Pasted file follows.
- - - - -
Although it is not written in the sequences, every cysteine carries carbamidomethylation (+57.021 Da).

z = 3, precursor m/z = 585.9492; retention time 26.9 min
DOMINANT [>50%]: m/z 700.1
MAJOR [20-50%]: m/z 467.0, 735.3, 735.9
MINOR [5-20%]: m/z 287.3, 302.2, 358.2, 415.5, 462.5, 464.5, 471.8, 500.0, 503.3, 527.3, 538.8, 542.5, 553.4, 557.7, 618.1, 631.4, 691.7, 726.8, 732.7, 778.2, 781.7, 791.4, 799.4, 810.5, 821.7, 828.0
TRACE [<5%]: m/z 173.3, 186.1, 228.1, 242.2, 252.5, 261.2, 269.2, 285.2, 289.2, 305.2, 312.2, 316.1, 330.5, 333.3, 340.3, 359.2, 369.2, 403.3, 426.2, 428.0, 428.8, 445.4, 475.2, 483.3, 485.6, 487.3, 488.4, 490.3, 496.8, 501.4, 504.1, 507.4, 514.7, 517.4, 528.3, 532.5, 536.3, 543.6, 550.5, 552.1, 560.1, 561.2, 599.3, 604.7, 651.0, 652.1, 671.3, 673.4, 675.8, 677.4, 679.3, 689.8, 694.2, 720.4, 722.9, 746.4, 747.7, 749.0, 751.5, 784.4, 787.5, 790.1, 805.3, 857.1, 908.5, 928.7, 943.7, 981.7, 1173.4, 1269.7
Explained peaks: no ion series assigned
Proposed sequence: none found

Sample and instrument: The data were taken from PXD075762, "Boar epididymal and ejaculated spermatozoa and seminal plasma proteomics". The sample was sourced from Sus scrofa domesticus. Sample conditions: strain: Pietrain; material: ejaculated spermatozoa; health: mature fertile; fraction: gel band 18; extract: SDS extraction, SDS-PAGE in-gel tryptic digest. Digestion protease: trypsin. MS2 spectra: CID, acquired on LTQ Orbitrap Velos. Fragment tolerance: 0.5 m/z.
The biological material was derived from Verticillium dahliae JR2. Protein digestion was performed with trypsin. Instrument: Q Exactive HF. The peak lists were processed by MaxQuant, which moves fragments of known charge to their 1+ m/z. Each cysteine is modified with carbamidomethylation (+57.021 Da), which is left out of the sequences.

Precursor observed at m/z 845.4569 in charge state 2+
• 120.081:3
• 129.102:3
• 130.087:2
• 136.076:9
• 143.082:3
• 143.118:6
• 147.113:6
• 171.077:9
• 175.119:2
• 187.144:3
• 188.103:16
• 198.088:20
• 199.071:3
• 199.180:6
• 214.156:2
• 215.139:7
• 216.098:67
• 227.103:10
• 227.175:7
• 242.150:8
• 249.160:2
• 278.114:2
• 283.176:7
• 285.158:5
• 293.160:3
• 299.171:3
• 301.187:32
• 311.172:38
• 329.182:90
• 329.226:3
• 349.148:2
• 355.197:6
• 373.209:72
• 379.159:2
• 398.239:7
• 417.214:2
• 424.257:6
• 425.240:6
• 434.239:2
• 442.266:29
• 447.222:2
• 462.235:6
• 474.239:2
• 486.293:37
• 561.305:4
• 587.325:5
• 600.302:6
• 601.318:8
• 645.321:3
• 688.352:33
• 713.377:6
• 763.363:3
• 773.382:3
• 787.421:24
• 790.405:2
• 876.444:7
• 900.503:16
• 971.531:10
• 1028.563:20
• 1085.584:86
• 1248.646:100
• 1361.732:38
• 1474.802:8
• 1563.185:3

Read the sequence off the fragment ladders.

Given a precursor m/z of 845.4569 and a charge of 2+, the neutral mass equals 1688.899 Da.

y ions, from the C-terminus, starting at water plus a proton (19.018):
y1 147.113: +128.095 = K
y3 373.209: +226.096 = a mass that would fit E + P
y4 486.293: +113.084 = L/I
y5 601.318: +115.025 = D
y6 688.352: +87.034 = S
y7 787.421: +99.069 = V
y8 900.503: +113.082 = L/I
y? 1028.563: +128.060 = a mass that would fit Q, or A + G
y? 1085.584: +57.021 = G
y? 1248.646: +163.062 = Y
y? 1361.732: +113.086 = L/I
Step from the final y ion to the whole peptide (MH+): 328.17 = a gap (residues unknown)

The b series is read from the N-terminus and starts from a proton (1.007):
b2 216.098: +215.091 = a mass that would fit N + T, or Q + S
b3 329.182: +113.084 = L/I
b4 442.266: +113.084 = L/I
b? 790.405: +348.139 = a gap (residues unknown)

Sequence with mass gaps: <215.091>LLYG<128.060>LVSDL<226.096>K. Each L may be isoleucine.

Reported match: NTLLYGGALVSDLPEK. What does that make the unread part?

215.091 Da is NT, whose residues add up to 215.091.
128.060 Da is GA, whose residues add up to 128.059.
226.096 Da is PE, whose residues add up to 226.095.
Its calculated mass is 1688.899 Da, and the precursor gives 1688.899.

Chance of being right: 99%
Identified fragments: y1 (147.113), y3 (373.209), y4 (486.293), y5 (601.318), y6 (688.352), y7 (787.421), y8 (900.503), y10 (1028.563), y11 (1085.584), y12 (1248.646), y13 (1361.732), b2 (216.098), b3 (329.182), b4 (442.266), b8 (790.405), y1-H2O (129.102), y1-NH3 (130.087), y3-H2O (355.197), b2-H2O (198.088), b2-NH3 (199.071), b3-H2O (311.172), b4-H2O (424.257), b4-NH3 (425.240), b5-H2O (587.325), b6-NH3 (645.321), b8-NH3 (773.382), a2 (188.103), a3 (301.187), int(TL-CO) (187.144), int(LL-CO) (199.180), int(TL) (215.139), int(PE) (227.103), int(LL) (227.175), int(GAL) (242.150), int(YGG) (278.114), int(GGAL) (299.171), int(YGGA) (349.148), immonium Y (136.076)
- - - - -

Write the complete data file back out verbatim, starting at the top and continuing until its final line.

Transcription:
Although it is not written in the sequences, every cysteine carries carbamidomethylation (+57.021 Da).

z = 3, precursor m/z = 585.9492; retention time 26.9 min
DOMINANT [>50%]: m/z 700.1
MAJOR [20-50%]: m/z 467.0, 735.3, 735.9
MINOR [5-20%]: m/z 287.3, 302.2, 358.2, 415.5, 462.5, 464.5, 471.8, 500.0, 503.3, 527.3, 538.8, 542.5, 553.4, 557.7, 618.1, 631.4, 691.7, 726.8, 732.7, 778.2, 781.7, 791.4, 799.4, 810.5, 821.7, 828.0
TRACE [<5%]: m/z 173.3, 186.1, 228.1, 242.2, 252.5, 261.2, 269.2, 285.2, 289.2, 305.2, 312.2, 316.1, 330.5, 333.3, 340.3, 359.2, 369.2, 403.3, 426.2, 428.0, 428.8, 445.4, 475.2, 483.3, 485.6, 487.3, 488.4, 490.3, 496.8, 501.4, 504.1, 507.4, 514.7, 517.4, 528.3, 532.5, 536.3, 543.6, 550.5, 552.1, 560.1, 561.2, 599.3, 604.7, 651.0, 652.1, 671.3, 673.4, 675.8, 677.4, 679.3, 689.8, 694.2, 720.4, 722.9, 746.4, 747.7, 749.0, 751.5, 784.4, 787.5, 790.1, 805.3, 857.1, 908.5, 928.7, 943.7, 981.7, 1173.4, 1269.7
Explained peaks: no ion series assigned
Proposed sequence: none found

Sample and instrument: The data were taken from PXD075762, "Boar epididymal and ejaculated spermatozoa and seminal plasma proteomics". The sample was sourced from Sus scrofa domesticus. Sample conditions: strain: Pietrain; material: ejaculated spermatozoa; health: mature fertile; fraction: gel band 18; extract: SDS extraction, SDS-PAGE in-gel tryptic digest. Digestion protease: trypsin. MS2 spectra: CID, acquired on LTQ Orbitrap Velos. Fragment tolerance: 0.5 m/z.
The biological material was derived from Verticillium dahliae JR2. Protein digestion was performed with trypsin. Instrument: Q Exactive HF. The peak lists were processed by MaxQuant, which moves fragments of known charge to their 1+ m/z. Each cysteine is modified with carbamidomethylation (+57.021 Da), which is left out of the sequences.

Precursor observed at m/z 845.4569 in charge state 2+
• 120.081:3
• 129.102:3
• 130.087:2
• 136.076:9
• 143.082:3
• 143.118:6
• 147.113:6
• 171.077:9
• 175.119:2
• 187.144:3
• 188.103:16
• 198.088:20
• 199.071:3
• 199.180:6
• 214.156:2
• 215.139:7
• 216.098:67
• 227.103:10
• 227.175:7
• 242.150:8
• 249.160:2
• 278.114:2
• 283.176:7
• 285.158:5
• 293.160:3
• 299.171:3
• 301.187:32
• 311.172:38
• 329.182:90
• 329.226:3
• 349.148:2
• 355.197:6
• 373.209:72
• 379.159:2
• 398.239:7
• 417.214:2
• 424.257:6
• 425.240:6
• 434.239:2
• 442.266:29
• 447.222:2
• 462.235:6
• 474.239:2
• 486.293:37
• 561.305:4
• 587.325:5
• 600.302:6
• 601.318:8
• 645.321:3
• 688.352:33
• 713.377:6
• 763.363:3
• 773.382:3
• 787.421:24
• 790.405:2
• 876.444:7
• 900.503:16
• 971.531:10
• 1028.563:20
• 1085.584:86
• 1248.646:100
• 1361.732:38
• 1474.802:8
• 1563.185:3

Read the sequence off the fragment ladders.

Given a precursor m/z of 845.4569 and a charge of 2+, the neutral mass equals 1688.899 Da.

y ions, from the C-terminus, starting at water plus a proton (19.018):
y1 147.113: +128.095 = K
y3 373.209: +226.096 = a mass that would fit E + P
y4 486.293: +113.084 = L/I
y5 601.318: +115.025 = D
y6 688.352: +87.034 = S
y7 787.421: +99.069 = V
y8 900.503: +113.082 = L/I
y? 1028.563: +128.060 = a mass that would fit Q, or A + G
y? 1085.584: +57.021 = G
y? 1248.646: +163.062 = Y
y? 1361.732: +113.086 = L/I
Step from the final y ion to the whole peptide (MH+): 328.17 = a gap (residues unknown)

The b series is read from the N-terminus and starts from a proton (1.007):
b2 216.098: +215.091 = a mass that would fit N + T, or Q + S
b3 329.182: +113.084 = L/I
b4 442.266: +113.084 = L/I
b? 790.405: +348.139 = a gap (residues unknown)

Sequence with mass gaps: <215.091>LLYG<128.060>LVSDL<226.096>K. Each L may be isoleucine.

Reported match: NTLLYGGALVSDLPEK. What does that make the unread part?

215.091 Da is NT, whose residues add up to 215.091.
128.060 Da is GA, whose residues add up to 128.059.
226.096 Da is PE, whose residues add up to 226.095.
Its calculated mass is 1688.899 Da, and the precursor gives 1688.899.

Chance of being right: 99%
Identified fragments: y1 (147.113), y3 (373.209), y4 (486.293), y5 (601.318), y6 (688.352), y7 (787.421), y8 (900.503), y10 (1028.563), y11 (1085.584), y12 (1248.646), y13 (1361.732), b2 (216.098), b3 (329.182), b4 (442.266), b8 (790.405), y1-H2O (129.102), y1-NH3 (130.087), y3-H2O (355.197), b2-H2O (198.088), b2-NH3 (199.071), b3-H2O (311.172), b4-H2O (424.257), b4-NH3 (425.240), b5-H2O (587.325), b6-NH3 (645.321), b8-NH3 (773.382), a2 (188.103), a3 (301.187), int(TL-CO) (187.144), int(LL-CO) (199.180), int(TL) (215.139), int(PE) (227.103), int(LL) (227.175), int(GAL) (242.150), int(YGG) (278.114), int(GGAL) (299.171), int(YGGA) (349.148), immonium Y (136.076)